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Racial Disparities of Nursing Educators and Students
by ELISS CUCCHIARA Minority Nurse Writer
Due to the shortage of nurses in the workforce, many nursing schools are making an effort to increase their enrollment of students. Although there is an effort to increase the enrollment of nursing students, there are still racial disparities within the nursing student population—and this disparity correlates to the racial disparity of nursing educators.1 Without a diverse population of nursing educators, minority students are often made to feel invalidated in various situations, particularly in relating to professors culturally and receiving appropriate advice on cultural and ethnic relations in the workforce.
According to the National League for Nursing’s Annual Survey of Schools of Nursing, only 12% of the nursing student population in a baccalaureate program in 2012 was African American. That number dwindles for other minority groups: 8% were Asian or Pacific Islander; 1% were American Indian or Alaskan Native; 6% were Hispanic; and 6% were “other.” When you compare that to the fact that only 12.6% of nursing educators are minorities and only 6.2% are male, then you realize there is a dire need for diversity within nursing school institutions to correlate with the student population.2
In addition to the academic stressors that all nursing students have to face, minority nursing students have other challenges. Those challenges include having limited access to moral and emotional support, inadequate academic advising, low professional socialization, and little to no mentoring. Due to these factors, minority students have to overcome additional barriers that may impede on their academic success. Minority students also often feel the encumbering emotions that are attributed to isolation and discrimination. Isolation is often felt by minorities in professional settings, and it is heightened in various professional schools.3 As a result of limited minority nursing peers and nursing educators, minority nursing students often feel as though they’re not supported. Veronica, an African American woman who recently matriculated from a nursing school in the southeastern part of the United States, noted experiencing the disheartening emotion of racism when she was told by a nursing school admission counselor, “They don’t want your kind.” Discrimination of a minority nursing student is often felt in the classroom as well as in the clinical setting. Minority students feel the burden of being discriminated against by patients who don’t wish to work with the student due to the color of the student’s skin. Additionally, too often minority students feel as though they’re going through a hazing process in school in order to be placed on the same level as their white peers.3
Men continue to be highly underrepresented in the field of nursing, and their presence is even smaller in the classroom. Being a double minority comes with added hardships at times, and it may explain why many minority males do not choose to go into the field of nursing.
Manuel Romo is a third-semester nursing student at Northern Arizona University’s Tucson campus. He is the president of the Student Nursing Association and one of the few Hispanic male students. When asked about his perception of his role as a double minority in the nursing program, he verbalized, “As I have seen, nursing is predominately white females, which in turn is probably a reason why there are mostly Anglo female instructors. I believe that more needs to be done to attract instructors from various diverse backgrounds in order to attract more minority groups to enter the nursing field.”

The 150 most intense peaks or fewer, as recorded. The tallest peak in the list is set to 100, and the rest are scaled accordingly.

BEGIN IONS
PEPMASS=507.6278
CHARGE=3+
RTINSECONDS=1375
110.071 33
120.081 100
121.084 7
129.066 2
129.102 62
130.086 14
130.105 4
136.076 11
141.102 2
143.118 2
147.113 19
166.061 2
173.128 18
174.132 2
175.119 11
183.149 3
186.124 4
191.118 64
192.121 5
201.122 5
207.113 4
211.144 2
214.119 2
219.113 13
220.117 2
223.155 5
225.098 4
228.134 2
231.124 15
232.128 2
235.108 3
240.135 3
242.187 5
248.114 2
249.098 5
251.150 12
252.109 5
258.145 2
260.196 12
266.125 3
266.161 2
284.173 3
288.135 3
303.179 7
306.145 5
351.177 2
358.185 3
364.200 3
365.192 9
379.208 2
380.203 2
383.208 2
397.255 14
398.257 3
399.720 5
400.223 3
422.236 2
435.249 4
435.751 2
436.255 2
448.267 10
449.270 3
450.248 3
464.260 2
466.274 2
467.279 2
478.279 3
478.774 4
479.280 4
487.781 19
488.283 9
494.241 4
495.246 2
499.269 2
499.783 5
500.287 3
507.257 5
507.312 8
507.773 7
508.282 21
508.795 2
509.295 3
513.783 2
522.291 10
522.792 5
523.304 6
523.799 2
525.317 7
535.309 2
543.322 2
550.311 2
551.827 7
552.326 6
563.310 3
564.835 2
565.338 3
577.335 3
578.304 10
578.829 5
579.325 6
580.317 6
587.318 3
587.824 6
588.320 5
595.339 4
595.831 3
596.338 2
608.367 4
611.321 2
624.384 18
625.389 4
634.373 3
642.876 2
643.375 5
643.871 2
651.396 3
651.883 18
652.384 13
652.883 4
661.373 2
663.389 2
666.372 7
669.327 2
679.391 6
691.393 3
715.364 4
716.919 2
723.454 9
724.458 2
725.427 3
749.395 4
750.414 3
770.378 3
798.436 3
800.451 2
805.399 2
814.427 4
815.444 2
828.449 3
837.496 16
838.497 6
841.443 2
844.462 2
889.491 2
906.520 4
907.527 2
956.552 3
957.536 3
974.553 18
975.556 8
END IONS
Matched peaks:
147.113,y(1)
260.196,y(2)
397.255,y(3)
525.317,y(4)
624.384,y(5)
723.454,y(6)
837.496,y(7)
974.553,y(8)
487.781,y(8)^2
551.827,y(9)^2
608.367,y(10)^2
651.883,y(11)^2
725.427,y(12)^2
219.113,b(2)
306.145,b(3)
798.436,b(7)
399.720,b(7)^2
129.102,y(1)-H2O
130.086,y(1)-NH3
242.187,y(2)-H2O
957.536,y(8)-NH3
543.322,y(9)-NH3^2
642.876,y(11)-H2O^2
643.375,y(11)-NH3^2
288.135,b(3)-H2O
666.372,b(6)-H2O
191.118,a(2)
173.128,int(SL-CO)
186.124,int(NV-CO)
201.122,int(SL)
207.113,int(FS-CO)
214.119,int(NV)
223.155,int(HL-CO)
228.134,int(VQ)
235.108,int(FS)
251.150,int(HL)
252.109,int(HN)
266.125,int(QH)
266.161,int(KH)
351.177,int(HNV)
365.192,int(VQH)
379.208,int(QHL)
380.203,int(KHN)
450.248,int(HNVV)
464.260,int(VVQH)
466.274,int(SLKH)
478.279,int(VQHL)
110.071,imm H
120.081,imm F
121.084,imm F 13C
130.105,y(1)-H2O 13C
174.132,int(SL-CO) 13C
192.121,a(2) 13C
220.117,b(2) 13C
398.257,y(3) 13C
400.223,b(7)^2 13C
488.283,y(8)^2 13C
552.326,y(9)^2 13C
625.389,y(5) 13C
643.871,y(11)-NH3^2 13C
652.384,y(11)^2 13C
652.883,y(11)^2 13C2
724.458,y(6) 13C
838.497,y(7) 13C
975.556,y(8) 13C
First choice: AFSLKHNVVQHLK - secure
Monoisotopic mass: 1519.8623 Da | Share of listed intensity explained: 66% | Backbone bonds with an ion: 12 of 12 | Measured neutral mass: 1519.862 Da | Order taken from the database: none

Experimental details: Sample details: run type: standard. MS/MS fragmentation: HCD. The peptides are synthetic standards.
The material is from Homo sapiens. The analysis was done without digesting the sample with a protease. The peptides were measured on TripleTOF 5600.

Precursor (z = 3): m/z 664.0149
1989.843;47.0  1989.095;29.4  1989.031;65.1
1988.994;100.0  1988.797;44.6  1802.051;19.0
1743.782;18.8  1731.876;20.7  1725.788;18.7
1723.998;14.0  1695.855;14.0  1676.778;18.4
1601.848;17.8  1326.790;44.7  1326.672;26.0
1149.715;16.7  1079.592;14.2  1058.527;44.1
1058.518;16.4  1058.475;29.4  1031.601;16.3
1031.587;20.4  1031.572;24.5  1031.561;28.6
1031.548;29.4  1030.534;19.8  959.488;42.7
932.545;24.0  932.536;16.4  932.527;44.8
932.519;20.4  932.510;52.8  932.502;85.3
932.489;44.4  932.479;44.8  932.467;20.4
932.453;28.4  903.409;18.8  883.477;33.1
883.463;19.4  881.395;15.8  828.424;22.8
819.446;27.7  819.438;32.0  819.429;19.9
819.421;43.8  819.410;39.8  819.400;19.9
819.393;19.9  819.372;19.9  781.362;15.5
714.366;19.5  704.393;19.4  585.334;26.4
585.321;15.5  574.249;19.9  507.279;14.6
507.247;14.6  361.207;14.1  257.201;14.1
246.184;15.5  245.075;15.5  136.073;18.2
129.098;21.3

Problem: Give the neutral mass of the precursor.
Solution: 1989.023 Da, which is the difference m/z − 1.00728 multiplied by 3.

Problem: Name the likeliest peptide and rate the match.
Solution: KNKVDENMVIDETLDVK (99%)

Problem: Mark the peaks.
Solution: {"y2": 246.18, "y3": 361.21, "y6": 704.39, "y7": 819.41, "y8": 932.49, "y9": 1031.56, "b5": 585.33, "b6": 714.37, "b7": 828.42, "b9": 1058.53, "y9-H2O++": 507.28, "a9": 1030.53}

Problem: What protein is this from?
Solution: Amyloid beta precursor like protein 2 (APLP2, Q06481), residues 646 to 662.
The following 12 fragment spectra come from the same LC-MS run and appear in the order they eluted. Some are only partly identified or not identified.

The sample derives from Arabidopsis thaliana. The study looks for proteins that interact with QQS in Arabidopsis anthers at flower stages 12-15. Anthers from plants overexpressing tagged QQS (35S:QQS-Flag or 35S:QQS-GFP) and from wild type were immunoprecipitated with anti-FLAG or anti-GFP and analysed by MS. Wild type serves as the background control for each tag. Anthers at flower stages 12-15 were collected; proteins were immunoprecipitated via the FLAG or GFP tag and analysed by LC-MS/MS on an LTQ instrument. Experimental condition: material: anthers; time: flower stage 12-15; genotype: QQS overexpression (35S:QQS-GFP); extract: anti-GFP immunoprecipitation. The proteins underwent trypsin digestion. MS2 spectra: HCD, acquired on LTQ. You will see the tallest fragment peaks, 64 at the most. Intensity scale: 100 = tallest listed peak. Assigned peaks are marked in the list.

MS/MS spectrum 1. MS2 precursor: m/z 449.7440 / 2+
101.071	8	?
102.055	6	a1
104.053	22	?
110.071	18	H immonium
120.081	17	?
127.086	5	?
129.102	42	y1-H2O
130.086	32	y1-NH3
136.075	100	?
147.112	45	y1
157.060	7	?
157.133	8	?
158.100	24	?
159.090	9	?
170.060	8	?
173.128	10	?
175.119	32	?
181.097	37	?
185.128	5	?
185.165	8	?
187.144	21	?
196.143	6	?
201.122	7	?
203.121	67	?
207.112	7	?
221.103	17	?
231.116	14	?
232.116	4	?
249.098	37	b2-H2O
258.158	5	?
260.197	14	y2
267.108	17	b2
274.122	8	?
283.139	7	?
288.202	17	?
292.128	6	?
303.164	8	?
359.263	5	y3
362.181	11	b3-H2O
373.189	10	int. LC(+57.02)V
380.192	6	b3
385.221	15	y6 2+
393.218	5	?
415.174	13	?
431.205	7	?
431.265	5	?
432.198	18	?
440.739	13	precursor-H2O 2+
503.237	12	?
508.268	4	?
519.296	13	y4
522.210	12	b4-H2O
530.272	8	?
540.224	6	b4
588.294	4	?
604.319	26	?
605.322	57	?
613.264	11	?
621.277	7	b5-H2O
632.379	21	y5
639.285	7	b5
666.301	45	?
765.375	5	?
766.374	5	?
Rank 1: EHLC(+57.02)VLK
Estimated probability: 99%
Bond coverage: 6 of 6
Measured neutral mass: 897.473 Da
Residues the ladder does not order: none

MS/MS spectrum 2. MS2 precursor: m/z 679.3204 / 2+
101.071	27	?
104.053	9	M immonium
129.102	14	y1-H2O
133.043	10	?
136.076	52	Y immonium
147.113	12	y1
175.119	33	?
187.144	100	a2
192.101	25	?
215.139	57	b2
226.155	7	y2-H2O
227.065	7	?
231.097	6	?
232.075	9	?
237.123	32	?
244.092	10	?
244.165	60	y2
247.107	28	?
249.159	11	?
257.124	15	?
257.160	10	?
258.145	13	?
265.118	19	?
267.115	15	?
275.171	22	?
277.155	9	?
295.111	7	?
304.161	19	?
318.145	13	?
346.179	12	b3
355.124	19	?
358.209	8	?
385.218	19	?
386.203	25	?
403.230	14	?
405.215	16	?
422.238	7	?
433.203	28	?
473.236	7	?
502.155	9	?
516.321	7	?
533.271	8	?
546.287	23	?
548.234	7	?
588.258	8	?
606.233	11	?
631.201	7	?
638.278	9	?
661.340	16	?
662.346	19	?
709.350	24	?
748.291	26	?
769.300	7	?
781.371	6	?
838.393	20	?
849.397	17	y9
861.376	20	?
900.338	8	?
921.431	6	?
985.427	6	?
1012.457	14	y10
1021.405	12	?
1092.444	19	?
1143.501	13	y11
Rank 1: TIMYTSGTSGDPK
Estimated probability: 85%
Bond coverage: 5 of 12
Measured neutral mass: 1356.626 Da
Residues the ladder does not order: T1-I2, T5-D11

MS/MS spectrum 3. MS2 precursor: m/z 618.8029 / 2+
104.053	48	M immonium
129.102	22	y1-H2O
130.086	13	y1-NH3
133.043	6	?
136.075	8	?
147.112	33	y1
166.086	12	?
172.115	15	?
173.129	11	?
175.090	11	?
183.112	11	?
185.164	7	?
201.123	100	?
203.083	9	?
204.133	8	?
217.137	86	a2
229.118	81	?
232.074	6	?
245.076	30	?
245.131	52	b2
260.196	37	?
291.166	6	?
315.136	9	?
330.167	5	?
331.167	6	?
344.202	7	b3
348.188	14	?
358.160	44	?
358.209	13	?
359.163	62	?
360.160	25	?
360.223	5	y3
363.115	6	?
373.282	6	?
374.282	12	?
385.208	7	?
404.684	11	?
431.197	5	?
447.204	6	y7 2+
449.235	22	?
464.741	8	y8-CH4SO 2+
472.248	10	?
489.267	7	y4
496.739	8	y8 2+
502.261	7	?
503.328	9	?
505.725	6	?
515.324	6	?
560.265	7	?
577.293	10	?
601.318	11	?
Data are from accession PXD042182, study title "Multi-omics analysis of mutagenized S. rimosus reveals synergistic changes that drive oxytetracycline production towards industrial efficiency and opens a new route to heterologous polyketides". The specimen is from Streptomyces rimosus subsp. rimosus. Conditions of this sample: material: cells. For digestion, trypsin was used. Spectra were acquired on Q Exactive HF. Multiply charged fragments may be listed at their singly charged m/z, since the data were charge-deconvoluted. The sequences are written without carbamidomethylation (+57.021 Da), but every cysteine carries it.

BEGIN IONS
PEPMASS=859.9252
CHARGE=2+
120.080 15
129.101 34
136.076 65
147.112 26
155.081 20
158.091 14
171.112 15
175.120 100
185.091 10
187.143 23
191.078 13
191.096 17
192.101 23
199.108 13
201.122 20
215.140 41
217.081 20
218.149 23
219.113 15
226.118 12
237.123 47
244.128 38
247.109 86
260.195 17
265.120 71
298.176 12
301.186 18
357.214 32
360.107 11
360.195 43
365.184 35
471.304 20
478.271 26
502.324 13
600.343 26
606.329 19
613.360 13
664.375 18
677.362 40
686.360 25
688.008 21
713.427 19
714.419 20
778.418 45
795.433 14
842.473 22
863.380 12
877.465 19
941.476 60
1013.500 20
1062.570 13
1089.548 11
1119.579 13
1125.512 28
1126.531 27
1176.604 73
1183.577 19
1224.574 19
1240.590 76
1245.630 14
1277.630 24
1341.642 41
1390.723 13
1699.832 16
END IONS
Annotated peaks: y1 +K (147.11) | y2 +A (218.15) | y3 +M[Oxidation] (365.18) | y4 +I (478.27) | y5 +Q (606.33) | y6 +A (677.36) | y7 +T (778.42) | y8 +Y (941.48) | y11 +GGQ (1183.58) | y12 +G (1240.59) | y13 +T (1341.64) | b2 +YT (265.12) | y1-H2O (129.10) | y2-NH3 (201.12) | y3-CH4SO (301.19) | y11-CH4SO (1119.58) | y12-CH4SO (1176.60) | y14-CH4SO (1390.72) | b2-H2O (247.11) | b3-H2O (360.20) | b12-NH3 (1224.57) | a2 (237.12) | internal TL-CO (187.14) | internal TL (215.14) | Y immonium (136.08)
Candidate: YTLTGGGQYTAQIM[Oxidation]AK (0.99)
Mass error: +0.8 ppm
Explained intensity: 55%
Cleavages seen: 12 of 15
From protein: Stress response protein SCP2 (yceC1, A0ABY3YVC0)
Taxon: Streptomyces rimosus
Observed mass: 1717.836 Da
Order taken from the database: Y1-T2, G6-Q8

The US Census Bureau predicts that minority ethnic groups will be the majority by the year 2043. With the change in our society will also come a change in the patient populations; they, too, will be predominately minority ethnic groups. The nursing profession will need to be able to be culturally sensitive and diverse in order to provide adequate clinical care. The fundamental change of the nursing profession starts at the level of the nursing students, and it’s imperative that nursing schools acknowledge this and begin to welcome an environment that represents diversity in its faculty. Currently, the National Sample Survey’s data notes that minority RNs are more likely than white RNs to obtain baccalaureate degrees and other terminal degrees in nursing.2 The reasoning for this isn’t fully understood beyond the recognition of knowing an advanced terminal degree brings about more career opportunities and the opportunity to have leadership and education roles—roles that seem to be absent in nursing institutions.
The methods for recruiting and retaining minority nurse educators aren’t a one-size-fits-all solution. Every school is different and unique in its own way, but the methods can’t wait too long. It’s about time that nursing institutions implement a reliable and realistic plan to promote diversity within their faculty and within their students. As nurses, we’re committed to being lifelong learners for the advancement of our patients and ourselves. Cultural competence is a key factor in relating to one another, and if it’s not cultivated in the classroom, then we as nurses are bound to face problems beyond.
Eliss Cucchiara is a second degree nursing student at Northern Arizona University. She will obtain her bachelor’s of science degree in nursing in the fall of 2014.